I was at Amzn in 2000 when the internet bubble popped. Capital markets dried up & we were burning $1B/yr. Our biggest expense was datacenter -> expensive Sun servers. We spent a year ripping out Sun & replacing with HP/Linux, which formed the foundation for AWS. The backstory:
My first week at Amzn in ’99 I saw McNealy in the elevator on his way to Bezos’ office. Sun Microsystems was one of the most valuable companies in the world at that time (peak market cap >$300B). In those days, buying Sun was like buying IBM: “nobody ever got fired for it”
Our motto was “get big fast.” Site stability was critical – every second of downtime was lost sales – so we spent big $$ to keep the site up. Sun servers were the most reliable so all internet co’s used them back then, even though Sun’s proprietary stack was expensive & sticky.
In 2000, brand new Sun servers started appearing on eBay for 10 cents on the dollar as VC-backed start-ups went out of business (this was pre-AWS when you had to roll your own datacenter). Amzn could have negotiated a better deal with Sun, but Jeff chose a more radical approach.
Amazon’s CTO was Rick Dalzell – ex-Walmart, hard-charging operator. He pivoted the entire eng org to replace Sun with HP/Linux. Linux kernel was released in ’94, same year Jeff started Amzn. 6 years later we were betting the company on it, a novel and risky approach at the time.
Product development ground to a halt during the transition, we froze all new features for over a year. We had a huge backlog but nothing could ship until we completed the shift to Linux. I remember an all-hands where one of our eng VPs flashed an image of a snake swallowing a rat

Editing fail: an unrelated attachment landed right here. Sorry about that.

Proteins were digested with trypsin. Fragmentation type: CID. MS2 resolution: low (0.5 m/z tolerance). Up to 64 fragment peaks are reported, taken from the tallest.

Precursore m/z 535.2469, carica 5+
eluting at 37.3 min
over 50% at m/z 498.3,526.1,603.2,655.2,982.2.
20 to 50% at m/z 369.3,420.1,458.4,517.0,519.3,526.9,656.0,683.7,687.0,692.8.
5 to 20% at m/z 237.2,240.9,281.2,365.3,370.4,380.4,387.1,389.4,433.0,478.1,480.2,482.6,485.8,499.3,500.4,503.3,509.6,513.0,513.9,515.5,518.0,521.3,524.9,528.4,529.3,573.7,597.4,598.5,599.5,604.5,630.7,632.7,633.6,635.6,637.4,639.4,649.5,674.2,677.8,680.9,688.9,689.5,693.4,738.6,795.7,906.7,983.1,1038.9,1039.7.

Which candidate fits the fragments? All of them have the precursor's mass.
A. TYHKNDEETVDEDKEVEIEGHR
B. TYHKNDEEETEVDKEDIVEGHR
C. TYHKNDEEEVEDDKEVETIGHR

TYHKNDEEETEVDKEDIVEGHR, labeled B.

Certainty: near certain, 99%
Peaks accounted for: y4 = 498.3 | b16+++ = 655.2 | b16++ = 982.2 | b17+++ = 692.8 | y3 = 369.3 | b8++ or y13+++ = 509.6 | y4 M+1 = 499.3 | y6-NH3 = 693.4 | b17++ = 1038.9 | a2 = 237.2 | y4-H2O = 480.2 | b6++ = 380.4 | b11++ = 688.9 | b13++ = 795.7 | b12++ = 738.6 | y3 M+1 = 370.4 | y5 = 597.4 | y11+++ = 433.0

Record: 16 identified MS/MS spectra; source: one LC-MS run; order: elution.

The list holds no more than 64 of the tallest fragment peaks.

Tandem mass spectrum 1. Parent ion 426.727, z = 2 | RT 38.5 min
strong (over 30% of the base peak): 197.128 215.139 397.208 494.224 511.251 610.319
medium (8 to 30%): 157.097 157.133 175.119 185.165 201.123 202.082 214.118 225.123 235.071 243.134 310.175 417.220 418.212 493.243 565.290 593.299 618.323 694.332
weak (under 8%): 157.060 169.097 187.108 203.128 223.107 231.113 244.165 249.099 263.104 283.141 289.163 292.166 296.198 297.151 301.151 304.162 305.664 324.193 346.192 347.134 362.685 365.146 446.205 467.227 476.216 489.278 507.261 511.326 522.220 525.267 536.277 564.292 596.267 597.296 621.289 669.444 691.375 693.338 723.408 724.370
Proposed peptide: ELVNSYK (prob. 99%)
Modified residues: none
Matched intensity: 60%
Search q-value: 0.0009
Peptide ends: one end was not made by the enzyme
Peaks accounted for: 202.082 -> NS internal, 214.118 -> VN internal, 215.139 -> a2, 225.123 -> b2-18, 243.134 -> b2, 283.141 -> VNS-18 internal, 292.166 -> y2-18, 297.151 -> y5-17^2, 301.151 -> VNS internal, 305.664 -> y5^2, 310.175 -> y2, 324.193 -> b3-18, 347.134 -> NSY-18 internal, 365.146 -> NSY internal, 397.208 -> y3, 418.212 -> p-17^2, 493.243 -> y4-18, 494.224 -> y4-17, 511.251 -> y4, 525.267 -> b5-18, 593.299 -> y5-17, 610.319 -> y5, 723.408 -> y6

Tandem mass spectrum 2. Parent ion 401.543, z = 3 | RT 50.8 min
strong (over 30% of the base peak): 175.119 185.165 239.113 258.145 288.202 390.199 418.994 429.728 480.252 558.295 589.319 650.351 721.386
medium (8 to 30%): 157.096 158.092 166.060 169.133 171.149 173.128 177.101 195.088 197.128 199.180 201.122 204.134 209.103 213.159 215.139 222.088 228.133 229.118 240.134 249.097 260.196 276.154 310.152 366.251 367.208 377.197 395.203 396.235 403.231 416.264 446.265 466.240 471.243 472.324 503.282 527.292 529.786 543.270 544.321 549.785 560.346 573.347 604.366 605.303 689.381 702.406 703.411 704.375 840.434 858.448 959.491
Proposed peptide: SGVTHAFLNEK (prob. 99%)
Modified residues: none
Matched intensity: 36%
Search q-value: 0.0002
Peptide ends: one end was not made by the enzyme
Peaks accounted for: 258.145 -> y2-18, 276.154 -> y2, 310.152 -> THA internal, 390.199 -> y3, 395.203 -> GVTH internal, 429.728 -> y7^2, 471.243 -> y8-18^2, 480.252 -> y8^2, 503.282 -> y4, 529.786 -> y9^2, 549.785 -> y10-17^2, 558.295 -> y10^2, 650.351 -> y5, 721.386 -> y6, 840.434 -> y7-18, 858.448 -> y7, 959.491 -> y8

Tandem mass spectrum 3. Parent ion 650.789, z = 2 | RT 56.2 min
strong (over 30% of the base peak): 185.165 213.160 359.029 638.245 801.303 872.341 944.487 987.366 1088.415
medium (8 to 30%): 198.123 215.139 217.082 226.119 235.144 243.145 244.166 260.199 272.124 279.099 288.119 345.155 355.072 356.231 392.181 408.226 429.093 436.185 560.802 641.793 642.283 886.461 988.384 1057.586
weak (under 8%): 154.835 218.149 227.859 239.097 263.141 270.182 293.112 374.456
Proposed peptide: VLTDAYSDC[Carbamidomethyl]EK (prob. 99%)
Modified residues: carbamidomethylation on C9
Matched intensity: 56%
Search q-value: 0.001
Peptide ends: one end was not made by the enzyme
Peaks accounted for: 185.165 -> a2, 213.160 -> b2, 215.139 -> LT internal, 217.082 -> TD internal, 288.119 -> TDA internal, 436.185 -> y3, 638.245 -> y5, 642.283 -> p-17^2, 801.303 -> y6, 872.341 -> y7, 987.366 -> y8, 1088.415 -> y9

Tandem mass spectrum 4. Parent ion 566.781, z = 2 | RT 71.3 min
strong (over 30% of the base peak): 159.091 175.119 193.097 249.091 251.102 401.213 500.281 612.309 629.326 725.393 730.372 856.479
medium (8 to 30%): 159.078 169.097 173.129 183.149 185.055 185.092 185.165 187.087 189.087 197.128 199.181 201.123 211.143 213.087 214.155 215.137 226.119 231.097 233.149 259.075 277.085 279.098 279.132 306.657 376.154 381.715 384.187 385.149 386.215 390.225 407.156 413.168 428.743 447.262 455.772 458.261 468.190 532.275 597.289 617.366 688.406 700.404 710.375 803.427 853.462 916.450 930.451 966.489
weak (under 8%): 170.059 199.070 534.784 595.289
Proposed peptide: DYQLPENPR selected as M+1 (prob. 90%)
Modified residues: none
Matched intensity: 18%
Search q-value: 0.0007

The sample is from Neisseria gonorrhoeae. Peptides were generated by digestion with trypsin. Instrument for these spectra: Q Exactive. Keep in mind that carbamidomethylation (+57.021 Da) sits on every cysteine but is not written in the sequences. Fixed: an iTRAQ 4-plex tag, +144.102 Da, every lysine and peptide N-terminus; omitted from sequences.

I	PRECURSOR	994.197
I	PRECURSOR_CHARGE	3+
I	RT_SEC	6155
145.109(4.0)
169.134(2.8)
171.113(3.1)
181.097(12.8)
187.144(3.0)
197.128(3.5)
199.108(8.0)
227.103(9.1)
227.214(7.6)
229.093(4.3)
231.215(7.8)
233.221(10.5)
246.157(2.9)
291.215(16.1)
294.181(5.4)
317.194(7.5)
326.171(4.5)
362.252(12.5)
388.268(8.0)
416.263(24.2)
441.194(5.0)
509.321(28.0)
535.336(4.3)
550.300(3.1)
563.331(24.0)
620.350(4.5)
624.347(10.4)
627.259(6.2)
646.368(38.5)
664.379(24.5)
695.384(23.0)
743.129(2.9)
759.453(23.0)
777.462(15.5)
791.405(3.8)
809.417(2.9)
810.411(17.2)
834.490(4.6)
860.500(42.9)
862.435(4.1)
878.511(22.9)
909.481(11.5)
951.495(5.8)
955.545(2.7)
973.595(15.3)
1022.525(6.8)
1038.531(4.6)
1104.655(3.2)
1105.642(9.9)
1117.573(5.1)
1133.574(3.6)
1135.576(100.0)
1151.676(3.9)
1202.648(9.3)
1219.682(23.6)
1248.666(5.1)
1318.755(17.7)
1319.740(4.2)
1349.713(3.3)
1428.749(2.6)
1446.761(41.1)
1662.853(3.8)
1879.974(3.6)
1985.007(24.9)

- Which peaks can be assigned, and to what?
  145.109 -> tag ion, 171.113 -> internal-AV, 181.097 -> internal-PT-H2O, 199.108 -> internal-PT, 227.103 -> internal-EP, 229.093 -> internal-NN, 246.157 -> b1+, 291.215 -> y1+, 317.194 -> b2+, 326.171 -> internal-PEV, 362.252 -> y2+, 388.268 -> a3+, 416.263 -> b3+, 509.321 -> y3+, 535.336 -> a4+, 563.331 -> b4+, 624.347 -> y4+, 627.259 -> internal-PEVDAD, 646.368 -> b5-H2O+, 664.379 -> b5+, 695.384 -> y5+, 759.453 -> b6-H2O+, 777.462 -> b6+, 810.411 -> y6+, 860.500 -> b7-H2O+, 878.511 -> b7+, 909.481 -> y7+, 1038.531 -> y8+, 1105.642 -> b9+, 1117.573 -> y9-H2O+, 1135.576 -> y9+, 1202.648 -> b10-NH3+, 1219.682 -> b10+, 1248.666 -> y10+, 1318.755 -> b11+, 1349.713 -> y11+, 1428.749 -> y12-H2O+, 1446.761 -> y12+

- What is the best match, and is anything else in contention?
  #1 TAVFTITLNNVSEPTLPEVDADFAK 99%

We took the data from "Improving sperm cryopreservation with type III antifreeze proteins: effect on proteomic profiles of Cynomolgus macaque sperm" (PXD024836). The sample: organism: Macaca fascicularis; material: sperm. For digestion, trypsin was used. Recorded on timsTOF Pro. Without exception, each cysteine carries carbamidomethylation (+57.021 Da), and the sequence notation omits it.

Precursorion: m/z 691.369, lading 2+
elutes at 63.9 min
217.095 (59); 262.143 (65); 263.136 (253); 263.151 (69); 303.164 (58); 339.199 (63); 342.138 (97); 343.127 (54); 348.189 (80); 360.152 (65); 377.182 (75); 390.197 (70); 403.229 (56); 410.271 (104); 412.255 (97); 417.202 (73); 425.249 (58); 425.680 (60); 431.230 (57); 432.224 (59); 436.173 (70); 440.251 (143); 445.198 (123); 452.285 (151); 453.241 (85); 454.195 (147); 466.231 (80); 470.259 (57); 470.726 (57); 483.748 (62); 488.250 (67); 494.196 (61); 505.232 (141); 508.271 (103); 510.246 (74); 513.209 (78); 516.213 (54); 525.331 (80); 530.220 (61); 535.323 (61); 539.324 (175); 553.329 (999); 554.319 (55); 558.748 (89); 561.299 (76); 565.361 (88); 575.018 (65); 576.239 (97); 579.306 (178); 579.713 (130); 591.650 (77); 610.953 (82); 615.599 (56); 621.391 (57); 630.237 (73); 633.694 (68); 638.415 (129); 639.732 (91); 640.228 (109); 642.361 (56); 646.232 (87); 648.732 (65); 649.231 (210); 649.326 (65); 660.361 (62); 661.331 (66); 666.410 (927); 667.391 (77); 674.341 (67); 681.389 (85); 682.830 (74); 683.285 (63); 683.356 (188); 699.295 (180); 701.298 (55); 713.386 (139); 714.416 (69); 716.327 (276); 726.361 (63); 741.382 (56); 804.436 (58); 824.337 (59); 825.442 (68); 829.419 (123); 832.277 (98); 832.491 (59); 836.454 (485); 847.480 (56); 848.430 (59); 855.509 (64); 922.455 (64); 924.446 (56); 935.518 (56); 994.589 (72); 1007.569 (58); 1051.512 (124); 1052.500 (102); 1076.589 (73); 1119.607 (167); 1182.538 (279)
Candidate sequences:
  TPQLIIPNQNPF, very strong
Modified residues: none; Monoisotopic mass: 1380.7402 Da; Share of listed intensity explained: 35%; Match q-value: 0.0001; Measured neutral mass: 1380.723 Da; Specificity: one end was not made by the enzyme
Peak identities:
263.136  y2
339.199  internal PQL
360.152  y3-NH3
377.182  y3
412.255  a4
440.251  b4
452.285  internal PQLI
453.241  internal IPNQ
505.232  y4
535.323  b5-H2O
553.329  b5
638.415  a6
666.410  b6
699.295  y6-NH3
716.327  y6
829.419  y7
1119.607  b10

This coincided with – and further contributed to – deceleration in revenue growth as we also had to raise prices to slow burn. It was a viscous cycle, and we were running out of time as we ran out of money. Amzn came within a few quarters of going bankrupt around this time.
But once we started the transition to Linux, there was no going back. All hands on deck refactoring our code base, replacing servers, preparing for the cutover. If it worked, infra costs would go down by 80%+. If it failed, the website would fall over and the company would die.
We finally completed the transition, just in time and without a hitch. It was a huge accomplishment for the entire engineering team. The site chugged on with no disruption. Capex was massively reduced overnight. And we suddenly had an infinitely scalable infrastructure.
Then something even more interesting happened. As a retailer we had always faced huge seasonality, with traffic and revenue surging every Nov/Dec. Jeff started to think – we have all this excess server capacity for 46 weeks/year, why not rent it out to other companies?
Around this same time, Jeff was also interested in decoupling internal dependencies so teams could build without being gated by other teams. The architectural changes required to enable this loosely coupled model became the API primitives for AWS.
These were foundational insights for AWS. I remember Jeff presenting at an all-hands, he framed the idea in the context of the electric grid. In 1900, a business had to build its own generator to open a shop. Why should a business in 2000 have to build its own datacenter?
Cloud infrastructure would have emerged eventually even w/out AWS (like electric vehicles w/out Tesla), but how much later and at what opportunity cost ? After the cost of starting a company was reduced dramatically by AWS, innovation exploded and the modern VC ecosystem was born
Amzn nearly died in 2000-2003. But without this crisis, it’s unlikely the company would have made the hard decision to shift to a completely new architecture. And without that shift, AWS may never have happened. Never let a good crisis go to waste!
PS: Amzn recently spent years ripping out Oracle, something few have attempted. It takes muscle to do hard things, and muscle gets built by doing hard things. The best companies look at every challenge as an opportunity and engrave that mindset into their culture.